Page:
35, United States

What is your education level?


What is your current (or most recent) job?

Director, Global Operations

When did you apply to come to Japan originally?


Why does studying Japanese in Japan mean so much to you?

Without the chance to live and study in Japan I do not believe that my ability to truly learn the culture and language will ever be possible. There are so many things about a language that cannot be taught by a book and cannot be learned by watching videos. There are nearly endless lessons I could learn just by waking up and living in Japan and when you combine it with the opportunity to exchange cultures, make meaningful bonds, and study there truly is no alternative choice to studying Japanese anywhere else in the world.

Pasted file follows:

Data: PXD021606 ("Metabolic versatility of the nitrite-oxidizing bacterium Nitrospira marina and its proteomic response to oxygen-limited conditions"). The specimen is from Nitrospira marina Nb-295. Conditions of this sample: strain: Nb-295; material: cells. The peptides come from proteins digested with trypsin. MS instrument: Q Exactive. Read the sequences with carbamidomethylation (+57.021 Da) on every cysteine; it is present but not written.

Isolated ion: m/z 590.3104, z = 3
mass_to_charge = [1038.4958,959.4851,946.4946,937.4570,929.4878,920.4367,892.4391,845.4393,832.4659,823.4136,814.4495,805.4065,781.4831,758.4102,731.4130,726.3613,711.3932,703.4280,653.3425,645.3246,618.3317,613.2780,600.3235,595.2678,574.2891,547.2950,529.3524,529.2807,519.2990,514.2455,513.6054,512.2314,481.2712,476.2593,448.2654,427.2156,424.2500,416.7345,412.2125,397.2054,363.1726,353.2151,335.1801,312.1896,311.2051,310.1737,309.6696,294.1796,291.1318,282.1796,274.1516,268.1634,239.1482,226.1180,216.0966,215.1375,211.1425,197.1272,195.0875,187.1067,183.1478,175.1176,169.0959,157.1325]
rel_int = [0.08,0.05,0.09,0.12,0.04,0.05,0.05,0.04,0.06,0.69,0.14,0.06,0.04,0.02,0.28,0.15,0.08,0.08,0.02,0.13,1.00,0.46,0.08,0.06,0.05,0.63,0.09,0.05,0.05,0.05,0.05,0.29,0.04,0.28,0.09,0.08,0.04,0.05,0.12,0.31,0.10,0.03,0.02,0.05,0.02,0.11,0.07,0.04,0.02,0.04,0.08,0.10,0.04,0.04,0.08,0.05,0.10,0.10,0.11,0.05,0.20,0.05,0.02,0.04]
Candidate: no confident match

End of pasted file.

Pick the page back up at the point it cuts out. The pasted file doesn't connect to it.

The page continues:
How do you think that as a student in Japan that you will add benefit to Japan society?

In my free time I enjoy giving back to society, volunteering, and interactive with people in my neighborhood. This is a practice and lifestyle I greatly look forward to continuing in Japan. I have been incredibly fortunate to have had a wonderful career, full of experiences and I would very much like to give back some of those experience by trainings, teaching, and mentoring student who potentially want to live/work in the United States one day. While waiting to start my own studies in Japan I took the opportunity to also obtain a TEFL certificate and I’d like to volunteer my time to train people in the English language in my free time. Additionally, as a business executive I have unique skillsets that I would like share with other junior student to help them on their career journey. As much as I look forward to gaining valuable life experience during my time in Japan, I want to equally look for opportunities to give back and help others.